Physics Stack Exchange is a question and answer site for active researchers, academics and students of physics. Join them; it only takes a minute:

Sign up
Here's how it works:
  1. Anybody can ask a question
  2. Anybody can answer
  3. The best answers are voted up and rise to the top

I don't get how to use Hamilton's equations in mechanics, for example let's take the simple pendulum with $$H=\frac{p^2}{2mR^2}+mgR(1-\cos\theta)$$ Now Hamilton's equations will be: $$\dot p=-mgR\sin\theta$$ $$\dot\theta=\frac{p}{mR^2}$$ I know one of the points of Hamiltonian formalism is to get first order diff. equations instead of second order that Lagrangian formalism gives you, but how can I proceed from here without just derivating again wrt. $\dot\theta$ and substituting $\dot p$ to get the same equation that I get with the Lagrangian formulation? Or is that the way to do it? And how could I get the path of the system on the phase space with those equations?

share|cite|improve this question
up vote 3 down vote accepted

Generally both formulations (Largangian and Hamiltonian) are equivalent, but in your case, if $\theta$ is small, you have a simplified equation for $p$ and you can use a solution ansatz like $e^{i\omega t}$ for both $p$ and $\theta$.

To draw a path in the phase space, you have to solve the equations and/or manage to express $p(\theta)$ or $\theta(p)$.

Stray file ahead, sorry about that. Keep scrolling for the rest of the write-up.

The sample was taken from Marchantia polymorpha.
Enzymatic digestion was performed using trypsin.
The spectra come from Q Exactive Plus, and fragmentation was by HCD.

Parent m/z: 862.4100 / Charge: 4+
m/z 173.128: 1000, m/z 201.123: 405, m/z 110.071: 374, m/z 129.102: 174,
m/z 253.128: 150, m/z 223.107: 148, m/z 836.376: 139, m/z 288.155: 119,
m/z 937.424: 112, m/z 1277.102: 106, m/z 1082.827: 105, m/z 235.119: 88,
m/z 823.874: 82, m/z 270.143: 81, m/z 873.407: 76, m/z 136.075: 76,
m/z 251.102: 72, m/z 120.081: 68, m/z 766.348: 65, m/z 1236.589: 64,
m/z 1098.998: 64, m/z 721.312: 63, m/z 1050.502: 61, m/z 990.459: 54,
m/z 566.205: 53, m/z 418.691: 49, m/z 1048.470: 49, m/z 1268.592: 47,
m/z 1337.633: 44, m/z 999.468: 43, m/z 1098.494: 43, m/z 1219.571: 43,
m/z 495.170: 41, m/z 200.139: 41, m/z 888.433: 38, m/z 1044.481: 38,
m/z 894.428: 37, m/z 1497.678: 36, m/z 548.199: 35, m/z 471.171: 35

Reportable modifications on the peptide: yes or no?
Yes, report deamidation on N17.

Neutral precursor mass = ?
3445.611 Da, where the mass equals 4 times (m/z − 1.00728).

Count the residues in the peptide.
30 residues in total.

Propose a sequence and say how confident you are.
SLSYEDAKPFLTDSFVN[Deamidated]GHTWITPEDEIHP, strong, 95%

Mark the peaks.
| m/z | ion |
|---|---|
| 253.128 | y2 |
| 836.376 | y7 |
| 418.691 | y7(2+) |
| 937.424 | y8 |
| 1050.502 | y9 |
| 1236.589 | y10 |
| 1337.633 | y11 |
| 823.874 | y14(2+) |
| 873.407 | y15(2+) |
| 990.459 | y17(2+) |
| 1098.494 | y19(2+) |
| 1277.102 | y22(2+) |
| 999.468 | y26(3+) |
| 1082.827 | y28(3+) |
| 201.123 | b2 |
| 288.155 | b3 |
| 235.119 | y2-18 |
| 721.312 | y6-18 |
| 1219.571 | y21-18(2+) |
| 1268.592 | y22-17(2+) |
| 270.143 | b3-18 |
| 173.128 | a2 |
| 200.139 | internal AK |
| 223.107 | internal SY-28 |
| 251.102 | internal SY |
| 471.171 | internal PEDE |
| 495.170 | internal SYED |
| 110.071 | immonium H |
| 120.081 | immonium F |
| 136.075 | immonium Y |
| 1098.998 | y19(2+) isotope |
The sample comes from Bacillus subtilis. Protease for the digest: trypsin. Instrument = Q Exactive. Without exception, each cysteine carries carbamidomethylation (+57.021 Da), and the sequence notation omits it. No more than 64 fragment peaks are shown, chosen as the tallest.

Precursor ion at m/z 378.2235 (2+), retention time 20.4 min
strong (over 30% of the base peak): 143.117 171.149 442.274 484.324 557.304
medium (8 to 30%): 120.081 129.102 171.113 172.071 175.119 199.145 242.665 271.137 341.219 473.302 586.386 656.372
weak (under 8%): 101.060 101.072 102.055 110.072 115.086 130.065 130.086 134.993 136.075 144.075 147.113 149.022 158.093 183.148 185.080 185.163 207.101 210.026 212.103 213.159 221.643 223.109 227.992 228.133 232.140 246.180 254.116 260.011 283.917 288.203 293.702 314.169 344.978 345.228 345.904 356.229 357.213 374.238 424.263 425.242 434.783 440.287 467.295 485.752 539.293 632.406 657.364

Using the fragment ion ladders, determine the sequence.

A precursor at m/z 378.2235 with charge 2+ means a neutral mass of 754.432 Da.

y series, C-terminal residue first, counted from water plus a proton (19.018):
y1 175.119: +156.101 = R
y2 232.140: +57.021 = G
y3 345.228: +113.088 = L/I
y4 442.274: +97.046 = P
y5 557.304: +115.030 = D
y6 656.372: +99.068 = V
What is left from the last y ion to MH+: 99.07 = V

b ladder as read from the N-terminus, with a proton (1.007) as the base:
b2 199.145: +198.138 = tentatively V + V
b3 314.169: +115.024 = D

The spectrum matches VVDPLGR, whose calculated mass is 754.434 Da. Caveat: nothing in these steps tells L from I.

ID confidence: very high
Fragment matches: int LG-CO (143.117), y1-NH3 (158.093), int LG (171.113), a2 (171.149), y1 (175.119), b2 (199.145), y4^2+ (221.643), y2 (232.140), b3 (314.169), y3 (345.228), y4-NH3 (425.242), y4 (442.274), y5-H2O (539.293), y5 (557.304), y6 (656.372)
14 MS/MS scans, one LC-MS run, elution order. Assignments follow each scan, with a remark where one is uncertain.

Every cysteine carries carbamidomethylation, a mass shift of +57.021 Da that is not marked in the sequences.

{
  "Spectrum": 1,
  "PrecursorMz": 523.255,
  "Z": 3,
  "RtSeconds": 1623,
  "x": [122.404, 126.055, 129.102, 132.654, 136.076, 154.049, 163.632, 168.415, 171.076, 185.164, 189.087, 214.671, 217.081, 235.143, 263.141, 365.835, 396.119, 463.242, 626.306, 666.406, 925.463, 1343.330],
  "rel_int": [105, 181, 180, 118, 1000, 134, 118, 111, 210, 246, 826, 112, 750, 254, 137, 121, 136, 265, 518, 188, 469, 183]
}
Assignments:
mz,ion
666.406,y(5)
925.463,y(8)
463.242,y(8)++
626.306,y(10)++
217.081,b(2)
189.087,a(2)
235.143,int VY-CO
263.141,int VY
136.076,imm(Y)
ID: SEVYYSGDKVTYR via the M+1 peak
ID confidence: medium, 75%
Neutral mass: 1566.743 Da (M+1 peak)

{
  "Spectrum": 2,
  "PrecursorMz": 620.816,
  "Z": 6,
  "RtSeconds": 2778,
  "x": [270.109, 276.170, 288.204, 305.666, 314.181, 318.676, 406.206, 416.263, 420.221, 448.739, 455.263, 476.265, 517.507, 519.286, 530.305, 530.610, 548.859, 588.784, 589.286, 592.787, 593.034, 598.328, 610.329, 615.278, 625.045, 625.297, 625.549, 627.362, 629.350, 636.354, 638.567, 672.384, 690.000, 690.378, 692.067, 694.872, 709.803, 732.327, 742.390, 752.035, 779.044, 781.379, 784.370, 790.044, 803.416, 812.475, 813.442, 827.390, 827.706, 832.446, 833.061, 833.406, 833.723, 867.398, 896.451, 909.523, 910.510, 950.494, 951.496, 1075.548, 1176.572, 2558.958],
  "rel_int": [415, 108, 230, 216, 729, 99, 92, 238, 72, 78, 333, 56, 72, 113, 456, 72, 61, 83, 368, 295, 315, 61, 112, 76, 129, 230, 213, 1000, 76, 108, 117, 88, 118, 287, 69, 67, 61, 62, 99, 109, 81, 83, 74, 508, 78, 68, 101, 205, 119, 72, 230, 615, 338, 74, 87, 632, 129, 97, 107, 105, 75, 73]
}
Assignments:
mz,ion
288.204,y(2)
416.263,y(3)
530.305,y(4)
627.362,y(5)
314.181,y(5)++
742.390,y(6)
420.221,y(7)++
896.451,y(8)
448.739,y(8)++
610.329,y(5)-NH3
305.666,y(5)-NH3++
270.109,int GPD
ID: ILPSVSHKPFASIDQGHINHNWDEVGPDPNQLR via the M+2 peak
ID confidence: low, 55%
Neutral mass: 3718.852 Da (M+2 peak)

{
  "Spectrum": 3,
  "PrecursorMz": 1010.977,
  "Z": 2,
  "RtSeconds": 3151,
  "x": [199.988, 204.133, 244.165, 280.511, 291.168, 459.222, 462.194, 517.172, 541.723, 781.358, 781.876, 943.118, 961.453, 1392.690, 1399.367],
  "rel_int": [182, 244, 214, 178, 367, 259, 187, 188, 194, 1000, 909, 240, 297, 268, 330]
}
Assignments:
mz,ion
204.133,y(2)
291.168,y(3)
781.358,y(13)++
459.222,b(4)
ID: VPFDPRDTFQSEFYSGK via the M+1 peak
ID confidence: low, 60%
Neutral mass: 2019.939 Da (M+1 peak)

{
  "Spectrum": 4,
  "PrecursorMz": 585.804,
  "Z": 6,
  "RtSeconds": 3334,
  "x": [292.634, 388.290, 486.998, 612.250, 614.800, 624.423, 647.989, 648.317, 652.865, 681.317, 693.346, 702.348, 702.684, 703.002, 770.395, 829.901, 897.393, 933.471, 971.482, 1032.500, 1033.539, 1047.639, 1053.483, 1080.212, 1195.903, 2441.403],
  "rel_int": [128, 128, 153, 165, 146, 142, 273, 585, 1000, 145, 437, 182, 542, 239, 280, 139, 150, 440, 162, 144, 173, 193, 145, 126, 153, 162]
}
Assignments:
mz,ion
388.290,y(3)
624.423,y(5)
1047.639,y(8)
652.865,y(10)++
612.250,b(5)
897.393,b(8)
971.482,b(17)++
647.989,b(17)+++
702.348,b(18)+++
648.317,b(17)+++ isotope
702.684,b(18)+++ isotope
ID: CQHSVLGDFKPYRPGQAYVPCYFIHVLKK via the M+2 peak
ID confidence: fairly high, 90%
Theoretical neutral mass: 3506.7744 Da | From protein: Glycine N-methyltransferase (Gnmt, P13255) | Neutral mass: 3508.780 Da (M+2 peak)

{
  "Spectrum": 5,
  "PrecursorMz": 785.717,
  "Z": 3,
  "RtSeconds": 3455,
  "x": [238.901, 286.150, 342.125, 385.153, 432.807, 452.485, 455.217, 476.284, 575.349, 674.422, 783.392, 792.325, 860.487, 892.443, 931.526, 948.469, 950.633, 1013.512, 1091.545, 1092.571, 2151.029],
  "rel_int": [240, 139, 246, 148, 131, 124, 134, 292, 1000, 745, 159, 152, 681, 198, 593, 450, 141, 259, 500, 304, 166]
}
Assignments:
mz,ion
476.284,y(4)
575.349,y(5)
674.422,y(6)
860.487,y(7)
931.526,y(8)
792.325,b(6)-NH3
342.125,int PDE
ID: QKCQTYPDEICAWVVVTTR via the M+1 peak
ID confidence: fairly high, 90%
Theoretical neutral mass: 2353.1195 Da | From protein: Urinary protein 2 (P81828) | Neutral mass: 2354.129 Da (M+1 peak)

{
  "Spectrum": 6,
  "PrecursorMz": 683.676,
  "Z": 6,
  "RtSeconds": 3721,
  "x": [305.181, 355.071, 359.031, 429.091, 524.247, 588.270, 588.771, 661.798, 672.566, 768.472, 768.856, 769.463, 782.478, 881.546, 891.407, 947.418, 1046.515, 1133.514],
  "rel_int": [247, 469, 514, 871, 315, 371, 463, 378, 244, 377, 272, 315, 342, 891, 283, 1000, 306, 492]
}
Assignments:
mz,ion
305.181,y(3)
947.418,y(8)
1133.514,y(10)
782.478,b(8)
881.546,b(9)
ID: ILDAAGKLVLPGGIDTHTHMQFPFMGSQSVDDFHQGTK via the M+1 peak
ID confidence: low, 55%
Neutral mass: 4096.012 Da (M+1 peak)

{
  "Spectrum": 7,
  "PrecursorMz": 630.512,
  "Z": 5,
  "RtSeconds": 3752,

share|cite|improve this answer
Thanks for the info, so I will get to the same second order differential equation? And about the phase space? – MyUserIsThis Jan 22 '13 at 16:41
Not obligatory, you can solve $\dot{p}\propto \theta$ and $\dot{\theta}\propto p$ by the ansatz. – Vladimir Kalitvianski Jan 22 '13 at 16:48
To add to what Vladimir said, if you consider a system with $n$ generalized coordinates (in this case $n=1$ since your system is described by the coordinate $\theta$), then you will obtain $2n$ first order differential equations, $n$ for the coordinates and $n$ for their corresponding canonical momenta. To get the path in phase space, you can do what Vladimir suggests; this will allow you to obtain $\theta(t)$ and $p(t)$, and then you simply plot these functions as a parametric curve on the $\theta$-$p$ plane. Cheers! – joshphysics Jan 22 '13 at 16:52

Your Answer


By posting your answer, you agree to the privacy policy and terms of service.

Not the answer you're looking for? Browse other questions tagged or ask your own question.